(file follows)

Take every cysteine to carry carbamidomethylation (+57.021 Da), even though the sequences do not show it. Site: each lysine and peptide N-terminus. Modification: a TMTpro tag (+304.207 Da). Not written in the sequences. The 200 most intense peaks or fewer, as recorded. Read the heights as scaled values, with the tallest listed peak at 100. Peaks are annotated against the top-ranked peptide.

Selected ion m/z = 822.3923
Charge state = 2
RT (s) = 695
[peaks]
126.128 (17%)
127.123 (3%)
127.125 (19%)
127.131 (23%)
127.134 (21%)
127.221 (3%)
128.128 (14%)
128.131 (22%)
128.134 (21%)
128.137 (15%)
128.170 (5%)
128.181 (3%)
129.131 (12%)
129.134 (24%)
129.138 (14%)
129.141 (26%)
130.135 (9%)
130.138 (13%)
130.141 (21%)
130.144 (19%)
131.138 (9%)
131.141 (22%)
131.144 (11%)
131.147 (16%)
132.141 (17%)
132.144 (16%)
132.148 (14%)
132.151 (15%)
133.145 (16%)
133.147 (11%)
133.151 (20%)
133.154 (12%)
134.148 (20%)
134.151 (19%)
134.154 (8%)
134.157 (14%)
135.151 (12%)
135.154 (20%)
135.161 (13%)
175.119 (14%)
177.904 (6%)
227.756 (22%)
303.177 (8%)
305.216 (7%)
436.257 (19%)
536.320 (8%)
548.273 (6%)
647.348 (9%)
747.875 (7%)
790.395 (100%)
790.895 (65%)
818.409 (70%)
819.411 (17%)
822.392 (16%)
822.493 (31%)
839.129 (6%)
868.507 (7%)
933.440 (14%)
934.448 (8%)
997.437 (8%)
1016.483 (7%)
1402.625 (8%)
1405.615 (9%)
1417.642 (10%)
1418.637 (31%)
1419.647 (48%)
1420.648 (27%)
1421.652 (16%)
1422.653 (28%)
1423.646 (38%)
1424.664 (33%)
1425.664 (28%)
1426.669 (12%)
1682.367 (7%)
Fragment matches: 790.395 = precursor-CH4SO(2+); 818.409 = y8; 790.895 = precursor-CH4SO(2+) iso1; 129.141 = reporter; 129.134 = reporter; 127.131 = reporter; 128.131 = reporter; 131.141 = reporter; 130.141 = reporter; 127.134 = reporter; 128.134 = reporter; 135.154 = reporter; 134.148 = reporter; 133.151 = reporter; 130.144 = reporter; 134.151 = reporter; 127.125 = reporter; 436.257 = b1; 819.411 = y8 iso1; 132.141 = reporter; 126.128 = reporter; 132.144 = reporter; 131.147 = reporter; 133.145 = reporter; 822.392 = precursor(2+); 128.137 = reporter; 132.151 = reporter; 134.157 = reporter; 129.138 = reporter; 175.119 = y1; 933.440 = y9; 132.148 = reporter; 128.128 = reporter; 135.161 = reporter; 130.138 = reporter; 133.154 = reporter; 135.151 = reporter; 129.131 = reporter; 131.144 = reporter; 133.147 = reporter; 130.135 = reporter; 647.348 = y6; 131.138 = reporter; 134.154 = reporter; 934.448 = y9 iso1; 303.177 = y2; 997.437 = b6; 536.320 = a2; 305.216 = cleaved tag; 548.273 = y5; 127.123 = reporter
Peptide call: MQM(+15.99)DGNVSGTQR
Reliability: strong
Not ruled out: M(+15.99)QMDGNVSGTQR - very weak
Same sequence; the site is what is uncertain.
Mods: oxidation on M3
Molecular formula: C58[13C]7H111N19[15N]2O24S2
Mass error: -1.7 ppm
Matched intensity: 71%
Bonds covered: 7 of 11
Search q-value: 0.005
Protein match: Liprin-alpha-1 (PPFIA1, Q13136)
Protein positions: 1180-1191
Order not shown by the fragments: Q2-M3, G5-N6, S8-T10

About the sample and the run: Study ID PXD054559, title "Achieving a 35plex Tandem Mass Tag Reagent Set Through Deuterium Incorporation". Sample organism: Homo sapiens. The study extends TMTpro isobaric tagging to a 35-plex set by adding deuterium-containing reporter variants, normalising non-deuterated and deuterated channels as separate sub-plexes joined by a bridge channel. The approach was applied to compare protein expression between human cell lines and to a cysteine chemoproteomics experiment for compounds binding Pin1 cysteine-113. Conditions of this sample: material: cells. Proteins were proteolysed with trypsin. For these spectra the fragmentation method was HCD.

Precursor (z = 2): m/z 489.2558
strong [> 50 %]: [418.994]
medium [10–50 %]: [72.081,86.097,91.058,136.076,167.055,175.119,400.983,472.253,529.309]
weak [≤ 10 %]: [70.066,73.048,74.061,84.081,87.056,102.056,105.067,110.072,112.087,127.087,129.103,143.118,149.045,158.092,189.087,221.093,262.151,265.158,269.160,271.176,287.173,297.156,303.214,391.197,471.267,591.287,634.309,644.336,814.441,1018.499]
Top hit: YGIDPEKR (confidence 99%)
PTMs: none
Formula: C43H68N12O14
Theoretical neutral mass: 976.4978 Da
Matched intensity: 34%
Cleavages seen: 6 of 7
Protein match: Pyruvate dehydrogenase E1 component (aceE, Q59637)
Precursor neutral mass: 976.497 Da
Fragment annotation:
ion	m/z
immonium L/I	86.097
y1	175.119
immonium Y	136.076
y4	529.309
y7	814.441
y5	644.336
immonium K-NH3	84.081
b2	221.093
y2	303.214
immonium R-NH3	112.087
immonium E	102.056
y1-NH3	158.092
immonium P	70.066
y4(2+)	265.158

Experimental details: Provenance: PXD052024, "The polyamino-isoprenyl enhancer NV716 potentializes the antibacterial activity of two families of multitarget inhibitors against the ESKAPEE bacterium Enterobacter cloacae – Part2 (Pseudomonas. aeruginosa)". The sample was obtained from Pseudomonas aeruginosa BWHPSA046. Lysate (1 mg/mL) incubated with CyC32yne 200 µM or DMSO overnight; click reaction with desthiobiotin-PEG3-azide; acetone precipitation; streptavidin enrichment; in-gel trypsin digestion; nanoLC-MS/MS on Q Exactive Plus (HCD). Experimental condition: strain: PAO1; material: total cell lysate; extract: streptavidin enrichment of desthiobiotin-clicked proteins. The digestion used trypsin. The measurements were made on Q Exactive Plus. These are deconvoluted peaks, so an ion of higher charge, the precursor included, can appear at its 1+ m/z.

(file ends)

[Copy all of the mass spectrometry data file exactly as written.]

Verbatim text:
Take every cysteine to carry carbamidomethylation (+57.021 Da), even though the sequences do not show it. Site: each lysine and peptide N-terminus. Modification: a TMTpro tag (+304.207 Da). Not written in the sequences. The 200 most intense peaks or fewer, as recorded. Read the heights as scaled values, with the tallest listed peak at 100. Peaks are annotated against the top-ranked peptide.

Selected ion m/z = 822.3923
Charge state = 2
RT (s) = 695
[peaks]
126.128 (17%)
127.123 (3%)
127.125 (19%)
127.131 (23%)
127.134 (21%)
127.221 (3%)
128.128 (14%)
128.131 (22%)
128.134 (21%)
128.137 (15%)
128.170 (5%)
128.181 (3%)
129.131 (12%)
129.134 (24%)
129.138 (14%)
129.141 (26%)
130.135 (9%)
130.138 (13%)
130.141 (21%)
130.144 (19%)
131.138 (9%)
131.141 (22%)
131.144 (11%)
131.147 (16%)
132.141 (17%)
132.144 (16%)
132.148 (14%)
132.151 (15%)
133.145 (16%)
133.147 (11%)
133.151 (20%)
133.154 (12%)
134.148 (20%)
134.151 (19%)
134.154 (8%)
134.157 (14%)
135.151 (12%)
135.154 (20%)
135.161 (13%)
175.119 (14%)
177.904 (6%)
227.756 (22%)
303.177 (8%)
305.216 (7%)
436.257 (19%)
536.320 (8%)
548.273 (6%)
647.348 (9%)
747.875 (7%)
790.395 (100%)
790.895 (65%)
818.409 (70%)
819.411 (17%)
822.392 (16%)
822.493 (31%)
839.129 (6%)
868.507 (7%)
933.440 (14%)
934.448 (8%)
997.437 (8%)
1016.483 (7%)
1402.625 (8%)
1405.615 (9%)
1417.642 (10%)
1418.637 (31%)
1419.647 (48%)
1420.648 (27%)
1421.652 (16%)
1422.653 (28%)
1423.646 (38%)
1424.664 (33%)
1425.664 (28%)
1426.669 (12%)
1682.367 (7%)
Fragment matches: 790.395 = precursor-CH4SO(2+); 818.409 = y8; 790.895 = precursor-CH4SO(2+) iso1; 129.141 = reporter; 129.134 = reporter; 127.131 = reporter; 128.131 = reporter; 131.141 = reporter; 130.141 = reporter; 127.134 = reporter; 128.134 = reporter; 135.154 = reporter; 134.148 = reporter; 133.151 = reporter; 130.144 = reporter; 134.151 = reporter; 127.125 = reporter; 436.257 = b1; 819.411 = y8 iso1; 132.141 = reporter; 126.128 = reporter; 132.144 = reporter; 131.147 = reporter; 133.145 = reporter; 822.392 = precursor(2+); 128.137 = reporter; 132.151 = reporter; 134.157 = reporter; 129.138 = reporter; 175.119 = y1; 933.440 = y9; 132.148 = reporter; 128.128 = reporter; 135.161 = reporter; 130.138 = reporter; 133.154 = reporter; 135.151 = reporter; 129.131 = reporter; 131.144 = reporter; 133.147 = reporter; 130.135 = reporter; 647.348 = y6; 131.138 = reporter; 134.154 = reporter; 934.448 = y9 iso1; 303.177 = y2; 997.437 = b6; 536.320 = a2; 305.216 = cleaved tag; 548.273 = y5; 127.123 = reporter
Peptide call: MQM(+15.99)DGNVSGTQR
Reliability: strong
Not ruled out: M(+15.99)QMDGNVSGTQR - very weak
Same sequence; the site is what is uncertain.
Mods: oxidation on M3
Molecular formula: C58[13C]7H111N19[15N]2O24S2
Mass error: -1.7 ppm
Matched intensity: 71%
Bonds covered: 7 of 11
Search q-value: 0.005
Protein match: Liprin-alpha-1 (PPFIA1, Q13136)
Protein positions: 1180-1191
Order not shown by the fragments: Q2-M3, G5-N6, S8-T10

About the sample and the run: Study ID PXD054559, title "Achieving a 35plex Tandem Mass Tag Reagent Set Through Deuterium Incorporation". Sample organism: Homo sapiens. The study extends TMTpro isobaric tagging to a 35-plex set by adding deuterium-containing reporter variants, normalising non-deuterated and deuterated channels as separate sub-plexes joined by a bridge channel. The approach was applied to compare protein expression between human cell lines and to a cysteine chemoproteomics experiment for compounds binding Pin1 cysteine-113. Conditions of this sample: material: cells. Proteins were proteolysed with trypsin. For these spectra the fragmentation method was HCD.

Precursor (z = 2): m/z 489.2558
strong [> 50 %]: [418.994]
medium [10–50 %]: [72.081,86.097,91.058,136.076,167.055,175.119,400.983,472.253,529.309]
weak [≤ 10 %]: [70.066,73.048,74.061,84.081,87.056,102.056,105.067,110.072,112.087,127.087,129.103,143.118,149.045,158.092,189.087,221.093,262.151,265.158,269.160,271.176,287.173,297.156,303.214,391.197,471.267,591.287,634.309,644.336,814.441,1018.499]
Top hit: YGIDPEKR (confidence 99%)
PTMs: none
Formula: C43H68N12O14
Theoretical neutral mass: 976.4978 Da
Matched intensity: 34%
Cleavages seen: 6 of 7
Protein match: Pyruvate dehydrogenase E1 component (aceE, Q59637)
Precursor neutral mass: 976.497 Da
Fragment annotation:
ion	m/z
immonium L/I	86.097
y1	175.119
immonium Y	136.076
y4	529.309
y7	814.441
y5	644.336
immonium K-NH3	84.081
b2	221.093
y2	303.214
immonium R-NH3	112.087
immonium E	102.056
y1-NH3	158.092
immonium P	70.066
y4(2+)	265.158

Experimental details: Provenance: PXD052024, "The polyamino-isoprenyl enhancer NV716 potentializes the antibacterial activity of two families of multitarget inhibitors against the ESKAPEE bacterium Enterobacter cloacae – Part2 (Pseudomonas. aeruginosa)". The sample was obtained from Pseudomonas aeruginosa BWHPSA046. Lysate (1 mg/mL) incubated with CyC32yne 200 µM or DMSO overnight; click reaction with desthiobiotin-PEG3-azide; acetone precipitation; streptavidin enrichment; in-gel trypsin digestion; nanoLC-MS/MS on Q Exactive Plus (HCD). Experimental condition: strain: PAO1; material: total cell lysate; extract: streptavidin enrichment of desthiobiotin-clicked proteins. The digestion used trypsin. The measurements were made on Q Exactive Plus. These are deconvoluted peaks, so an ion of higher charge, the precursor included, can appear at its 1+ m/z.